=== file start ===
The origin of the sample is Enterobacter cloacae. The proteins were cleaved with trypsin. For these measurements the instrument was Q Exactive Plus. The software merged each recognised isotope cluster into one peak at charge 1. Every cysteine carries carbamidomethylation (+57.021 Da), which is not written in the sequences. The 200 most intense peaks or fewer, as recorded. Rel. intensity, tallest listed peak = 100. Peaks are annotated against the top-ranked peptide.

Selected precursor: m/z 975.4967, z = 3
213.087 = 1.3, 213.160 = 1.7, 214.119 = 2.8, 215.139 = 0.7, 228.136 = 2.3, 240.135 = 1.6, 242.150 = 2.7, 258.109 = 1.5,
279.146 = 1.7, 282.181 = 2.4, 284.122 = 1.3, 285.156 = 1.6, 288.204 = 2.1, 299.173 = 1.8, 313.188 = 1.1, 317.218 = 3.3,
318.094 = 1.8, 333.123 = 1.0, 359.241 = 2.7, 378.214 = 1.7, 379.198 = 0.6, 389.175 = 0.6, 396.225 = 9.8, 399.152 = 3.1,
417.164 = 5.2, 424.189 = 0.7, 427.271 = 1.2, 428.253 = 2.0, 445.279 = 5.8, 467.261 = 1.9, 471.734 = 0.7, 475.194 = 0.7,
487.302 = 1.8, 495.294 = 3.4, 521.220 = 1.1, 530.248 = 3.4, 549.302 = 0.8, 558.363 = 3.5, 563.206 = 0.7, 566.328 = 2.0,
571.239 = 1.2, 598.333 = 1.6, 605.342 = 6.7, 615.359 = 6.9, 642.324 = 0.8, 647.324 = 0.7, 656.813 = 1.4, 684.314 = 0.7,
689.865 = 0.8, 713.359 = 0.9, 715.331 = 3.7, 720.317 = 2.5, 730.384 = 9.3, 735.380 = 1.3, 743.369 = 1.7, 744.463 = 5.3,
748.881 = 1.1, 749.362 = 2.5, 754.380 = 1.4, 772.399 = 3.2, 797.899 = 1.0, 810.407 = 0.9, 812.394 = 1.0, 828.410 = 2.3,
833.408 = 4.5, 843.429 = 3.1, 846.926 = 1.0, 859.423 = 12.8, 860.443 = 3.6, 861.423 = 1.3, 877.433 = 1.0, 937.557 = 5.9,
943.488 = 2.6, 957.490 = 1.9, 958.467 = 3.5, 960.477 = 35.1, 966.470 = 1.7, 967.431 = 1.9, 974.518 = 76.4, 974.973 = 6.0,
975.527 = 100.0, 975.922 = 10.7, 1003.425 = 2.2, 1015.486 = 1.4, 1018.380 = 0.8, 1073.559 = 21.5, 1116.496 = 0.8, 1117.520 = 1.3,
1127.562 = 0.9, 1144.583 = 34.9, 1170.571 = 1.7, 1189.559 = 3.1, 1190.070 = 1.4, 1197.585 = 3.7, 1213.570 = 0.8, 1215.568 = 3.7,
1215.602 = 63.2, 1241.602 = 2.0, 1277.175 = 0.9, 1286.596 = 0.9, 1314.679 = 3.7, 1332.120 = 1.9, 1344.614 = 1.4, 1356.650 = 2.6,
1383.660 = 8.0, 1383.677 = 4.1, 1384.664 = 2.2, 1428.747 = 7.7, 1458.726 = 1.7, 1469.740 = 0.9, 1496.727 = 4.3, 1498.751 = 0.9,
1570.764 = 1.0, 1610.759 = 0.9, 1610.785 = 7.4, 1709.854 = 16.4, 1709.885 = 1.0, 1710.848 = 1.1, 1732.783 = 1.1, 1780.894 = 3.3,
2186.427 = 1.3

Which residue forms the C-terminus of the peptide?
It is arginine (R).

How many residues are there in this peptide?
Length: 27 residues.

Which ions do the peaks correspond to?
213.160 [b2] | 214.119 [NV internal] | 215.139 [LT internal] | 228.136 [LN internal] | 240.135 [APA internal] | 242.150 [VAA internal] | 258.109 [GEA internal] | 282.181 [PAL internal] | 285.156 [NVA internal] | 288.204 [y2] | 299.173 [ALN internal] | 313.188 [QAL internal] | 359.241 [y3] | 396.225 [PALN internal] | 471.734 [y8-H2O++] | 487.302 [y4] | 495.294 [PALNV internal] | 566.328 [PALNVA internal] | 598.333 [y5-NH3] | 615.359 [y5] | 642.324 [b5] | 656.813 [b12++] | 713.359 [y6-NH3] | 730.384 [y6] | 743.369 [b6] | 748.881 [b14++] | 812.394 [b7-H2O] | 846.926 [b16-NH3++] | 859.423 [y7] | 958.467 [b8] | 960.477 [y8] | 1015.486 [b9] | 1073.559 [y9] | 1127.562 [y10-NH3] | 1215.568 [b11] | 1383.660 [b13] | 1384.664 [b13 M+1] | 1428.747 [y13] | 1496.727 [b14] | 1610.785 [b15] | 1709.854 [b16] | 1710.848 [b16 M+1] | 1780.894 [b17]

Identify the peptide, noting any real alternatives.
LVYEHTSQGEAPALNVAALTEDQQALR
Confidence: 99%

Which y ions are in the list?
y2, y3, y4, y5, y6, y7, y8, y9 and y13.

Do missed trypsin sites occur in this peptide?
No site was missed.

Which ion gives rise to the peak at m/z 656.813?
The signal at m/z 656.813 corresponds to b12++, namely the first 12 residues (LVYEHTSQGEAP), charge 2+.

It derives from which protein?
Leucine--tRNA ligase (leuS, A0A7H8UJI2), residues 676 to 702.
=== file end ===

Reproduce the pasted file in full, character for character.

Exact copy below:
The origin of the sample is Enterobacter cloacae. The proteins were cleaved with trypsin. For these measurements the instrument was Q Exactive Plus. The software merged each recognised isotope cluster into one peak at charge 1. Every cysteine carries carbamidomethylation (+57.021 Da), which is not written in the sequences. The 200 most intense peaks or fewer, as recorded. Rel. intensity, tallest listed peak = 100. Peaks are annotated against the top-ranked peptide.

Selected precursor: m/z 975.4967, z = 3
213.087 = 1.3, 213.160 = 1.7, 214.119 = 2.8, 215.139 = 0.7, 228.136 = 2.3, 240.135 = 1.6, 242.150 = 2.7, 258.109 = 1.5,
279.146 = 1.7, 282.181 = 2.4, 284.122 = 1.3, 285.156 = 1.6, 288.204 = 2.1, 299.173 = 1.8, 313.188 = 1.1, 317.218 = 3.3,
318.094 = 1.8, 333.123 = 1.0, 359.241 = 2.7, 378.214 = 1.7, 379.198 = 0.6, 389.175 = 0.6, 396.225 = 9.8, 399.152 = 3.1,
417.164 = 5.2, 424.189 = 0.7, 427.271 = 1.2, 428.253 = 2.0, 445.279 = 5.8, 467.261 = 1.9, 471.734 = 0.7, 475.194 = 0.7,
487.302 = 1.8, 495.294 = 3.4, 521.220 = 1.1, 530.248 = 3.4, 549.302 = 0.8, 558.363 = 3.5, 563.206 = 0.7, 566.328 = 2.0,
571.239 = 1.2, 598.333 = 1.6, 605.342 = 6.7, 615.359 = 6.9, 642.324 = 0.8, 647.324 = 0.7, 656.813 = 1.4, 684.314 = 0.7,
689.865 = 0.8, 713.359 = 0.9, 715.331 = 3.7, 720.317 = 2.5, 730.384 = 9.3, 735.380 = 1.3, 743.369 = 1.7, 744.463 = 5.3,
748.881 = 1.1, 749.362 = 2.5, 754.380 = 1.4, 772.399 = 3.2, 797.899 = 1.0, 810.407 = 0.9, 812.394 = 1.0, 828.410 = 2.3,
833.408 = 4.5, 843.429 = 3.1, 846.926 = 1.0, 859.423 = 12.8, 860.443 = 3.6, 861.423 = 1.3, 877.433 = 1.0, 937.557 = 5.9,
943.488 = 2.6, 957.490 = 1.9, 958.467 = 3.5, 960.477 = 35.1, 966.470 = 1.7, 967.431 = 1.9, 974.518 = 76.4, 974.973 = 6.0,
975.527 = 100.0, 975.922 = 10.7, 1003.425 = 2.2, 1015.486 = 1.4, 1018.380 = 0.8, 1073.559 = 21.5, 1116.496 = 0.8, 1117.520 = 1.3,
1127.562 = 0.9, 1144.583 = 34.9, 1170.571 = 1.7, 1189.559 = 3.1, 1190.070 = 1.4, 1197.585 = 3.7, 1213.570 = 0.8, 1215.568 = 3.7,
1215.602 = 63.2, 1241.602 = 2.0, 1277.175 = 0.9, 1286.596 = 0.9, 1314.679 = 3.7, 1332.120 = 1.9, 1344.614 = 1.4, 1356.650 = 2.6,
1383.660 = 8.0, 1383.677 = 4.1, 1384.664 = 2.2, 1428.747 = 7.7, 1458.726 = 1.7, 1469.740 = 0.9, 1496.727 = 4.3, 1498.751 = 0.9,
1570.764 = 1.0, 1610.759 = 0.9, 1610.785 = 7.4, 1709.854 = 16.4, 1709.885 = 1.0, 1710.848 = 1.1, 1732.783 = 1.1, 1780.894 = 3.3,
2186.427 = 1.3

Which residue forms the C-terminus of the peptide?
It is arginine (R).

How many residues are there in this peptide?
Length: 27 residues.

Which ions do the peaks correspond to?
213.160 [b2] | 214.119 [NV internal] | 215.139 [LT internal] | 228.136 [LN internal] | 240.135 [APA internal] | 242.150 [VAA internal] | 258.109 [GEA internal] | 282.181 [PAL internal] | 285.156 [NVA internal] | 288.204 [y2] | 299.173 [ALN internal] | 313.188 [QAL internal] | 359.241 [y3] | 396.225 [PALN internal] | 471.734 [y8-H2O++] | 487.302 [y4] | 495.294 [PALNV internal] | 566.328 [PALNVA internal] | 598.333 [y5-NH3] | 615.359 [y5] | 642.324 [b5] | 656.813 [b12++] | 713.359 [y6-NH3] | 730.384 [y6] | 743.369 [b6] | 748.881 [b14++] | 812.394 [b7-H2O] | 846.926 [b16-NH3++] | 859.423 [y7] | 958.467 [b8] | 960.477 [y8] | 1015.486 [b9] | 1073.559 [y9] | 1127.562 [y10-NH3] | 1215.568 [b11] | 1383.660 [b13] | 1384.664 [b13 M+1] | 1428.747 [y13] | 1496.727 [b14] | 1610.785 [b15] | 1709.854 [b16] | 1710.848 [b16 M+1] | 1780.894 [b17]

Identify the peptide, noting any real alternatives.
LVYEHTSQGEAPALNVAALTEDQQALR
Confidence: 99%

Which y ions are in the list?
y2, y3, y4, y5, y6, y7, y8, y9 and y13.

Do missed trypsin sites occur in this peptide?
No site was missed.

Which ion gives rise to the peak at m/z 656.813?
The signal at m/z 656.813 corresponds to b12++, namely the first 12 residues (LVYEHTSQGEAP), charge 2+.

It derives from which protein?
Leucine--tRNA ligase (leuS, A0A7H8UJI2), residues 676 to 702.